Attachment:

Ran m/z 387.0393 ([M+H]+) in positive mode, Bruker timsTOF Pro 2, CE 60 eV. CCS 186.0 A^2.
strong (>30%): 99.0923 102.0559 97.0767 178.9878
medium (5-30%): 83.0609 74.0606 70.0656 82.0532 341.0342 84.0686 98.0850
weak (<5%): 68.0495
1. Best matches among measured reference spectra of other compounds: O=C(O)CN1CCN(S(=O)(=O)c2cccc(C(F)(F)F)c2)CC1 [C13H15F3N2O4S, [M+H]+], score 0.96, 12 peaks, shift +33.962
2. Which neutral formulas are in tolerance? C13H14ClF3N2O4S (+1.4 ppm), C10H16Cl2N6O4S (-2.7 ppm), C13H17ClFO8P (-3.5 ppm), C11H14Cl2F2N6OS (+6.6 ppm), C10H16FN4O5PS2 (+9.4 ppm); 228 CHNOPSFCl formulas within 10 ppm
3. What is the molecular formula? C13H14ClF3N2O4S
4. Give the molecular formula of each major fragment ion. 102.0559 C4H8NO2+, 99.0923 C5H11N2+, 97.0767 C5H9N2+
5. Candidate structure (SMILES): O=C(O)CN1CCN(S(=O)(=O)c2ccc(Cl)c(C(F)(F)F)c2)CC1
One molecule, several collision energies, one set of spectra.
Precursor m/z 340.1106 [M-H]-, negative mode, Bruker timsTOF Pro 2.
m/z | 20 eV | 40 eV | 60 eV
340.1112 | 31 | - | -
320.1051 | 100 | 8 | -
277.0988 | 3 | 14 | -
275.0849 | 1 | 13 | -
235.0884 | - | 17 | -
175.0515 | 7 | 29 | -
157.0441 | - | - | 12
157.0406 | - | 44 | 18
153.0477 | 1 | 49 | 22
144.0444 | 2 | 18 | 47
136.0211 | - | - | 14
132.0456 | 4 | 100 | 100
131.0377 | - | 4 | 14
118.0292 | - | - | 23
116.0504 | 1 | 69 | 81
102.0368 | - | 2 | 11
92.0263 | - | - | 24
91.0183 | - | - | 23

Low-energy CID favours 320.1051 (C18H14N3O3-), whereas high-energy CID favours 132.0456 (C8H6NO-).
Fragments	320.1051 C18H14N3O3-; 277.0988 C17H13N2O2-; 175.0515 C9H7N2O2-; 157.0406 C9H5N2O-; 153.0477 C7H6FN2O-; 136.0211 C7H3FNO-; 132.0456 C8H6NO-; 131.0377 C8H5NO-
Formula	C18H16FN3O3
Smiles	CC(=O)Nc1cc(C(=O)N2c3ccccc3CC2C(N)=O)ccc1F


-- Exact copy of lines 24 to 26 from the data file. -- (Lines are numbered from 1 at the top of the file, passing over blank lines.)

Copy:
132.0456 | 4 | 100 | 100
131.0377 | - | 4 | 14
118.0292 | - | - | 23